We interviewed Cassidey ‘24 and Marcella ‘22 who starred as Sophie and Donna,
respectively, in the all-school musical “Mamma Mia”, which played from Feb. 9 to 12.
Q&A with Cassidey ’24
Maya: What was your favorite part of being in “Mamma Mia”?
Cassidey: My favorite part of being in “Mamma Mia” was acting with my peers. I made friends from 7th to 12th grade, and there was so much community bonding. It was our first time to regroup in such a big setting and work together, so getting to know people was my favorite part of the entire process.
Maya: What was it like acting with a mask?
Cassidey: I get asked this question a lot. What we really had to pick up on from the very beginning was acting with our eyes, using very big expressions and communicating more with our hands. It was not as bad as it seems because we’ve been using masks [for] the past two years.
Maya: What was the most difficult part?
Cassidey: The most difficult aspect was going into a tightly knit environment as a newcomer. I’ve never done a Marlborough play or a musical before, and this was also my first year in person and on campus. Fitting in and making friends wasn’t difficult, but it was scary at the beginning trying to squeeze my way into such a strong community. I came to find comfort in that community over time.
Maya: Why do you think “Mamma Mia” seemed to gain so much attention, especially among the student body?
Cassidey: “Mamma Mia” is such a lovable production. It has classic songs, a lively plot and fun dances. I also think my casting generated some attention, because I was an incoming sophomore and I was new to the theater department, but also because I was a Black girl going for the role of Sophie. The iterations of “Mamma Mia” have all-white casts, so for me to go in and audition (and for a lead role, no less) gained a lot of attention – some positive, some negative.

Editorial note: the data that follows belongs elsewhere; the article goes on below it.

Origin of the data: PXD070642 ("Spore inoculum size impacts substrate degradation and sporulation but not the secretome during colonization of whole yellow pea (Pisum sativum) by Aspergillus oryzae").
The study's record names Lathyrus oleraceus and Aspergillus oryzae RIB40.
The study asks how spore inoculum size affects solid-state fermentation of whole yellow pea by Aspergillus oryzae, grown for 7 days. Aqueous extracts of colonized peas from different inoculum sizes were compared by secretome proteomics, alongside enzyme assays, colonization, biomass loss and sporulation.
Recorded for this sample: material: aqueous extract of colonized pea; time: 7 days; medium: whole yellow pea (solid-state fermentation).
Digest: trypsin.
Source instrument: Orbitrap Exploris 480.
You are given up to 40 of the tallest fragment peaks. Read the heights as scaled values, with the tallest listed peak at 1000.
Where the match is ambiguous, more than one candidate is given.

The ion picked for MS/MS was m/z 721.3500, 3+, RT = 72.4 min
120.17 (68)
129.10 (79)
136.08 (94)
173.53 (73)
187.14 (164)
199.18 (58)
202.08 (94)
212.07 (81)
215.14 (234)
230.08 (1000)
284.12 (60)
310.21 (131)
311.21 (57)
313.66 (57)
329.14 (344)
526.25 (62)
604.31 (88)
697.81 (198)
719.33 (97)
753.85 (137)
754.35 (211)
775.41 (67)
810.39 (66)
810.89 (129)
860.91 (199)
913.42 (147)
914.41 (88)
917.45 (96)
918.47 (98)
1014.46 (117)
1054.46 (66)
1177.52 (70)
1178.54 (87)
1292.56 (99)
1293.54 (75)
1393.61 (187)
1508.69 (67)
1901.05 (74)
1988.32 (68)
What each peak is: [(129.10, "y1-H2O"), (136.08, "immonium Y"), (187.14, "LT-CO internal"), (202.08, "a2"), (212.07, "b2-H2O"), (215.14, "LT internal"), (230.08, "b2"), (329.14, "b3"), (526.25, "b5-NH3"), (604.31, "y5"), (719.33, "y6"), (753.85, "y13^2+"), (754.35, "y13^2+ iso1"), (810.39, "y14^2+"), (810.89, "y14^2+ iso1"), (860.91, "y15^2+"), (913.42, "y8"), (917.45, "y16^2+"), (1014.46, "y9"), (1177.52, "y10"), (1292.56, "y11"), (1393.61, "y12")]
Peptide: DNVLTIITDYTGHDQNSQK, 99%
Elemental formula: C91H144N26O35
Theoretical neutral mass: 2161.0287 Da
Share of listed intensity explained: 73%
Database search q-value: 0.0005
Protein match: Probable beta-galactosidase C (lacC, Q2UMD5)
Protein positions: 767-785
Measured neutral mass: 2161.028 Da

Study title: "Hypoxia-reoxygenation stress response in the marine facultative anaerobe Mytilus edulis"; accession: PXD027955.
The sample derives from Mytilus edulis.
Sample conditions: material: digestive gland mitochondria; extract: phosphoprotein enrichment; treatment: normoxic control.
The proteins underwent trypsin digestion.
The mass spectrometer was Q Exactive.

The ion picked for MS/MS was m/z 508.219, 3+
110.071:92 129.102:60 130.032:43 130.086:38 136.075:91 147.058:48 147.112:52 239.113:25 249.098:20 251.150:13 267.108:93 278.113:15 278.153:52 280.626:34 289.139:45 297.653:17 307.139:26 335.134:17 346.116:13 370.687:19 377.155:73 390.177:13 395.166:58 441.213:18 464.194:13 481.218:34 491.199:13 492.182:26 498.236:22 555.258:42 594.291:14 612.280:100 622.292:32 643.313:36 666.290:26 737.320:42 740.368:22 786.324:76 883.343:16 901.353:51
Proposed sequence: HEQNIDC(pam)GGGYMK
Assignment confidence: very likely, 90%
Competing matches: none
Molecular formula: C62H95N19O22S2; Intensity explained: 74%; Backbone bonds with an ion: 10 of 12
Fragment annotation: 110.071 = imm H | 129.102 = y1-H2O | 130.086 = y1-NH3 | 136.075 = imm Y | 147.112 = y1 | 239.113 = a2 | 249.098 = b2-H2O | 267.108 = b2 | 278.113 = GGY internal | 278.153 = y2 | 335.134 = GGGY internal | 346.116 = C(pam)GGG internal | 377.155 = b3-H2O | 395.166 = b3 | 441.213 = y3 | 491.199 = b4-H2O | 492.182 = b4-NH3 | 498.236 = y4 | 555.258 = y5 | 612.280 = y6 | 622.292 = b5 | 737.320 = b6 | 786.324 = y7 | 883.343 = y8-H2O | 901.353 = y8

Maya:When you initially got the role, how did you feel?
Cassidey: I felt empowered. Sophie’s role does typically go to a white girl, [although] her race does not play an integral role in her character development. I knew that my hard work was the reason why I was ultimately awarded the role. I thought it was almost revolutionary for me to be able to play her character. I was able to represent Black students who would love to pursue the arts but lack a voice in our community.
Maya: In what form did you receive backlash?
Cassidey: I heard racially motivated comments like “They only cast her because they needed a Black girl in the cast” or “why did she get the role when she doesn’t even look like a Sophie?” My hair color was brought up a lot. I love Amanda Seyfried, but I don’t think her blonde hair was what made her such a great Sophie! There was a definite disconnect among some of the cast members near the beginning of rehearsals because I was Black and everyone expected [the role of Sophie] to go to someone white. Most of this anger, backlash and criticism was not directed straight at me, but I was nervous to go into the rehearsal process given the whispers I heard and the coldness I felt.
Maya: How did you deal with those negative comments? Did you have a support system?
Cassidey: I have grown up preparing myself for a career in entertainment, so I learned very early on how to productively respond to negativity. I focused on my goals for the show and on doing the best I could. I could not let any comments get in the way of [my] work. And as you mentioned, I was able to seek support from Ms. Schultz, who directed the show, as well as the department chair Ms. Wina, and Ms. Elie, another theater teacher. I also talked to my incredible friends.
Maya: Would you say that people were being racist, or did their negative comments stem from jealousy?
Cassidey: I think that those intersect. One can understandably be jealous and upset, but if their [comments] stem from a place of discomfort with Black people or with a ruptured sense of racial entitlement, then [their comment] is still racist. The comments and the remarks and the actions and the closed-mindedness [I faced] came mostly from a place of racial privilege, and I think it’s important to acknowledge that.
Maya: How did you feel when “Mamma Mia” finally opened?
Cassidey: By playing Sophie and carrying through with it till the end, I proved that I was qualified for the position. I think that people grasped the passion that I felt for the role just based on my performance. The people who talked badly about me did not know me or what I was capable of, but that doesn’t matter much to me. My castmates and I are proud of the outcome, and there will be people who can’t be pleased, so why work to please them, you know? The show turned out amazing, even better than I could have ever expected.
Maya: Going forward, what work do you think needs to be done within the theater department to ensure that this doesn’t happen again?